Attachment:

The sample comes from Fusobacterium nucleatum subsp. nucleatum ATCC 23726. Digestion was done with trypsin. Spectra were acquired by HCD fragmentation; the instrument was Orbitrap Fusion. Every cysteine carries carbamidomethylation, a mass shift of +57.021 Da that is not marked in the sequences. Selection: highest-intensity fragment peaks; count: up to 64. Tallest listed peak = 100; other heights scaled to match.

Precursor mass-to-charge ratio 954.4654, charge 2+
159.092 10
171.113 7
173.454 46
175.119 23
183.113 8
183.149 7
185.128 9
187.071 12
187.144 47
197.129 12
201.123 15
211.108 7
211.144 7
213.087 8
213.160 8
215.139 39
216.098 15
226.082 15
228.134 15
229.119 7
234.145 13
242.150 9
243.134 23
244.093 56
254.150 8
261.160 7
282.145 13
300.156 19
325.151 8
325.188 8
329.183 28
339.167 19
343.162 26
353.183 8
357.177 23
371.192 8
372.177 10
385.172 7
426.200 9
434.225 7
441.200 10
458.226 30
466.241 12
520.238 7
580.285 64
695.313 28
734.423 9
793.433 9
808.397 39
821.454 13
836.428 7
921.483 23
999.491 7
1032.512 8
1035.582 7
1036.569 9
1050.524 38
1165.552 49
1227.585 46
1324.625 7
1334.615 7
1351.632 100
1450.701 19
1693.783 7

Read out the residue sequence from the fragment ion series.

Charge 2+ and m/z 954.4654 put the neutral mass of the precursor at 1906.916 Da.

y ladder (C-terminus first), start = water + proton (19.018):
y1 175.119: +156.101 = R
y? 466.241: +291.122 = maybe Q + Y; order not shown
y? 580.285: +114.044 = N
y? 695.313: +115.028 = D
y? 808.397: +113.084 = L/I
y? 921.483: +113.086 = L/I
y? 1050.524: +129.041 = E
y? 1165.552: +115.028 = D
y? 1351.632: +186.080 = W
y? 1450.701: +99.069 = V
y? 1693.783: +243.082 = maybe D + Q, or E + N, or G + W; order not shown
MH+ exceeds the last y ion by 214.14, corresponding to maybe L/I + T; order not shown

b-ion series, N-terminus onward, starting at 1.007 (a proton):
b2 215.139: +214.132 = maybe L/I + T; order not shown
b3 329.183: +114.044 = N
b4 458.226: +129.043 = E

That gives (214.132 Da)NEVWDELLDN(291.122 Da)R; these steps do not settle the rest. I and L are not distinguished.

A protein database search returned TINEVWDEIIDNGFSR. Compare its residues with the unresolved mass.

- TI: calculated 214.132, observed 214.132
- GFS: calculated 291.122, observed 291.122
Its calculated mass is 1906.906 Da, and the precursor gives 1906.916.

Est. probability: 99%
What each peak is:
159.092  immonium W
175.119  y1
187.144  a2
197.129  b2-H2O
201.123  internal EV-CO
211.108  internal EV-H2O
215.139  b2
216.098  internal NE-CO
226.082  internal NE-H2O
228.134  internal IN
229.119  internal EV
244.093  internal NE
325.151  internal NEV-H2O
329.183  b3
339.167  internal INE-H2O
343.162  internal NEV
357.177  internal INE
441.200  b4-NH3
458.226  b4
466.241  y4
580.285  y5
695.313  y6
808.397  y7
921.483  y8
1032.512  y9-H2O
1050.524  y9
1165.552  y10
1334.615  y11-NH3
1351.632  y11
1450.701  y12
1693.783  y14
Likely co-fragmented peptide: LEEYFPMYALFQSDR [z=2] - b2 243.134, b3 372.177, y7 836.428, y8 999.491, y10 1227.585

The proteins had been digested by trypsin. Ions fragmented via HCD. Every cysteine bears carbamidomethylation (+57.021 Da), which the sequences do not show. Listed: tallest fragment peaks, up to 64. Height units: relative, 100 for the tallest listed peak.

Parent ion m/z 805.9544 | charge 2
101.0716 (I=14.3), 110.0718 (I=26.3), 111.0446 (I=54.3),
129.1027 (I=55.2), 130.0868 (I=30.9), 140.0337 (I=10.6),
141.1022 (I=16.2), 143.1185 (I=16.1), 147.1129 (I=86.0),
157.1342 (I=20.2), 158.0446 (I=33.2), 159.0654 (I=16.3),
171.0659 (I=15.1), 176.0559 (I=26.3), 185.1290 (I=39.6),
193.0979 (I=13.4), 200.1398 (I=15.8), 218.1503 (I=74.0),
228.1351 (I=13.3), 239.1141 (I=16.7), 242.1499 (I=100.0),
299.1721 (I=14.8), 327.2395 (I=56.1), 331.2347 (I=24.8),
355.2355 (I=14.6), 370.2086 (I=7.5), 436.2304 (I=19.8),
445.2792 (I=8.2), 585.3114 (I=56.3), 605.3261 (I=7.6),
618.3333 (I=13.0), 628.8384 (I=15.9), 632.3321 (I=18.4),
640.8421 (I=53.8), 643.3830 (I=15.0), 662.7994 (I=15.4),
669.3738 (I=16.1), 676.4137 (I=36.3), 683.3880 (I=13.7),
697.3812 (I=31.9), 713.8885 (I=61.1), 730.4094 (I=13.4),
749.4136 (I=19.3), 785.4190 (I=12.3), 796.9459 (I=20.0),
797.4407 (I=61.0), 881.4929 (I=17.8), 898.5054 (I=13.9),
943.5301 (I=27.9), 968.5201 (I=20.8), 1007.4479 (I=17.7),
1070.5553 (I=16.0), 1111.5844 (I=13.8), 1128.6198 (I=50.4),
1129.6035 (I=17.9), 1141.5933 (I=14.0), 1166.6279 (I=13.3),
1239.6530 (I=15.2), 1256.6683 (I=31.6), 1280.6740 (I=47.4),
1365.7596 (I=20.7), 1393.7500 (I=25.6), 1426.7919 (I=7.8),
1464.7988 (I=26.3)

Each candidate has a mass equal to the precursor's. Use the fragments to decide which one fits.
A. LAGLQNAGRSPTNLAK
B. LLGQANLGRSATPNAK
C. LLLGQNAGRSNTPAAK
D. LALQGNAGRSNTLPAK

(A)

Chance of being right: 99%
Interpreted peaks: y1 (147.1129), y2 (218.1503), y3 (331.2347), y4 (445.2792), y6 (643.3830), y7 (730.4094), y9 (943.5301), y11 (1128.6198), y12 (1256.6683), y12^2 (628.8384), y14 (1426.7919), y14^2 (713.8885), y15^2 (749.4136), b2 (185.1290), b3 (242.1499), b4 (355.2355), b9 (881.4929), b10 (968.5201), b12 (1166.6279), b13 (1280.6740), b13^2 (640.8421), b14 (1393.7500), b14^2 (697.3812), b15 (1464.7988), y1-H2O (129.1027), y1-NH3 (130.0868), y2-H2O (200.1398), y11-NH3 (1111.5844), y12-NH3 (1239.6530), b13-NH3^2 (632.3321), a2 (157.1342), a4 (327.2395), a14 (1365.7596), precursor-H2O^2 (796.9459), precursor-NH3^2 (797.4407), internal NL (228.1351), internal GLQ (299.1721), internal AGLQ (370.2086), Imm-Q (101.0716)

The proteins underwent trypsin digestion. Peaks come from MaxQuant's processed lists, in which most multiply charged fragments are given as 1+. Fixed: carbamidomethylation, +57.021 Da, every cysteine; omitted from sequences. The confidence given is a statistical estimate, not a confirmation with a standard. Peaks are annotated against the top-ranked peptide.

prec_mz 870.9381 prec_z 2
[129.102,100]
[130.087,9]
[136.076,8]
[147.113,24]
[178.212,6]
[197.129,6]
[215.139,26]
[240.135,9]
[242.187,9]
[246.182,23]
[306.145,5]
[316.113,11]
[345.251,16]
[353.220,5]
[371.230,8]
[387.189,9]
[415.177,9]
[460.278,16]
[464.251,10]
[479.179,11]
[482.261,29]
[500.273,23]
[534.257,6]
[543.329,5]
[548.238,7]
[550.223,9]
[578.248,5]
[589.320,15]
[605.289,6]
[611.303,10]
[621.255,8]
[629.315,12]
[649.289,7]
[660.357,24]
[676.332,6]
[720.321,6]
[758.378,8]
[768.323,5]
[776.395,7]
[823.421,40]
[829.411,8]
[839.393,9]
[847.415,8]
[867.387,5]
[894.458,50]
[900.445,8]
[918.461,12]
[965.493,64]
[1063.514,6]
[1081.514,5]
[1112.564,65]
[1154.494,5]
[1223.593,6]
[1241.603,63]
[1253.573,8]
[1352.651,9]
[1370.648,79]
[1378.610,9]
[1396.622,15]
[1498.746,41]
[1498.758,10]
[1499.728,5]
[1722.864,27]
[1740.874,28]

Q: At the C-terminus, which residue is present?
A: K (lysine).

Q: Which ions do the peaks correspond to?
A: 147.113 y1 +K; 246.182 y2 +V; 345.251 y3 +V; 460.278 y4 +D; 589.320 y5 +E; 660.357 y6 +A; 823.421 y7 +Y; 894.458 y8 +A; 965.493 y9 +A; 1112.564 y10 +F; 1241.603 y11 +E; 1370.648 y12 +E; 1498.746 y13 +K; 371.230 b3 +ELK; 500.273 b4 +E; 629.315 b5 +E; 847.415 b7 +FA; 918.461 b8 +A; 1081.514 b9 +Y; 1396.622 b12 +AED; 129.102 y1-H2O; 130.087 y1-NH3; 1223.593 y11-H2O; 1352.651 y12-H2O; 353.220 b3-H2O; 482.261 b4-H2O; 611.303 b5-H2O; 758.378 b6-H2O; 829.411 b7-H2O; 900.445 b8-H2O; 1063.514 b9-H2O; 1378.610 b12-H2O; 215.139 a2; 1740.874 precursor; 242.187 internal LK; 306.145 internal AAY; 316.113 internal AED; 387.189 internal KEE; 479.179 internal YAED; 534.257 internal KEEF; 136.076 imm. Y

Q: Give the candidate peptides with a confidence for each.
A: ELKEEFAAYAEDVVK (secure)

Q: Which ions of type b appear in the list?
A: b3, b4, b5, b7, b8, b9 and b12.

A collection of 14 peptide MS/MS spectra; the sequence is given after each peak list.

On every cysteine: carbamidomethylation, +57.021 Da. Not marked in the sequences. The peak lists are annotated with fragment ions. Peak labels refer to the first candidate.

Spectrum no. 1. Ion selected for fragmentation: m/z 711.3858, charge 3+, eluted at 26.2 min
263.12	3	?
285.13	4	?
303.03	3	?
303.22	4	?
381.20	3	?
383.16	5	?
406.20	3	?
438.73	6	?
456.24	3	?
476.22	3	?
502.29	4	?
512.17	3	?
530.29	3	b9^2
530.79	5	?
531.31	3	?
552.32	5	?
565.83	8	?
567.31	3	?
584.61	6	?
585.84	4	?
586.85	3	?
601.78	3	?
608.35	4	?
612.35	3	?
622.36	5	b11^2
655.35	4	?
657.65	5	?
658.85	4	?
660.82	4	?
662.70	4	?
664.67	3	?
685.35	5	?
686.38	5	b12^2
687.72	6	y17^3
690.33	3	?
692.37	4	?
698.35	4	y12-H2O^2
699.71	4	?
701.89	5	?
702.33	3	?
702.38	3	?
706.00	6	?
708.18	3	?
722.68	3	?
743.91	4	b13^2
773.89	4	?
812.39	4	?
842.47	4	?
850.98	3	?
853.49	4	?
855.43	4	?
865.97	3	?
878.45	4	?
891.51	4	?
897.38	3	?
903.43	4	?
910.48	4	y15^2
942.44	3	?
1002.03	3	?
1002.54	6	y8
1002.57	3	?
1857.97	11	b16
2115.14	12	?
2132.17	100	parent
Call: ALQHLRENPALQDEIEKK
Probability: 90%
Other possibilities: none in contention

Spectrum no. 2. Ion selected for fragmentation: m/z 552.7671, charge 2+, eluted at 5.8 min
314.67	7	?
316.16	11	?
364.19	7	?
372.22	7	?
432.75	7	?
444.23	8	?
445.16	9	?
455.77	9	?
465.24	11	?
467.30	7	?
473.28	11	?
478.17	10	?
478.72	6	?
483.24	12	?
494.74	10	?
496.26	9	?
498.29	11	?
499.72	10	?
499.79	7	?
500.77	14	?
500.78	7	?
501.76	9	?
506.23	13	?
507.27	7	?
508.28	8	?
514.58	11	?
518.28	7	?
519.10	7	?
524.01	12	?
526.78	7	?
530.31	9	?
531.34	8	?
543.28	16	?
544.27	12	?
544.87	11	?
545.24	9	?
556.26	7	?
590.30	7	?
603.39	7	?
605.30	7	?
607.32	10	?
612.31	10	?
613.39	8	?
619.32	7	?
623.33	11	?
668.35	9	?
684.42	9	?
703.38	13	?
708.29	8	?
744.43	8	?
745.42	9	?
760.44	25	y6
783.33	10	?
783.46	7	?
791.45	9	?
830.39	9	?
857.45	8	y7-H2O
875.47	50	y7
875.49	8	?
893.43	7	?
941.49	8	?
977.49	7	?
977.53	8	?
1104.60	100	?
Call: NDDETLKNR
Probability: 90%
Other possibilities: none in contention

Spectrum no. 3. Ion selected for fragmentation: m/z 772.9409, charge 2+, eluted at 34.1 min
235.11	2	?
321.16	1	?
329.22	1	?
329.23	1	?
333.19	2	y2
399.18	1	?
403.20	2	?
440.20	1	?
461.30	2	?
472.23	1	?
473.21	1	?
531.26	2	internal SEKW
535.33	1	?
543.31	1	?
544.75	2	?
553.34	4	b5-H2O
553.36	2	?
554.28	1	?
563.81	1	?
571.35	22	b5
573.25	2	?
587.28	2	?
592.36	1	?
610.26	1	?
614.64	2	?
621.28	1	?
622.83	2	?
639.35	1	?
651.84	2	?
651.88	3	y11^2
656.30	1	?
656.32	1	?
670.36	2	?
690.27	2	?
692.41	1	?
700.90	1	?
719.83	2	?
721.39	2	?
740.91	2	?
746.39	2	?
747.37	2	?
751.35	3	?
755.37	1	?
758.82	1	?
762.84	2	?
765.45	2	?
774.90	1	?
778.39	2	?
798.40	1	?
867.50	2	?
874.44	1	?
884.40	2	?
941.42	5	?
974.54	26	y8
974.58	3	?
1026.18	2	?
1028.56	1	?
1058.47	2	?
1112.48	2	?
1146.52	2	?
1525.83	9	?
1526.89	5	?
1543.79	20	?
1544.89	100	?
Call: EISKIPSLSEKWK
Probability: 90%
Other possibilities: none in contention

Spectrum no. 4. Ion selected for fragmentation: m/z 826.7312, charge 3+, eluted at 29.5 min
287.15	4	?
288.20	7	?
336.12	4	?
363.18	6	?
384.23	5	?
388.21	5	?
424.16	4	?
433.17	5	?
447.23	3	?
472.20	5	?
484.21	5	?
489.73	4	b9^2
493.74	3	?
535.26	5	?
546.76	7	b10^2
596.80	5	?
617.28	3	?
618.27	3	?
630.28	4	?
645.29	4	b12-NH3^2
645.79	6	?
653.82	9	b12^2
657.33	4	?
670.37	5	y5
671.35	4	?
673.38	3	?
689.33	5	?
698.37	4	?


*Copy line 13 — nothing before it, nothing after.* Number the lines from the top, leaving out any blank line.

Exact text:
201.123 15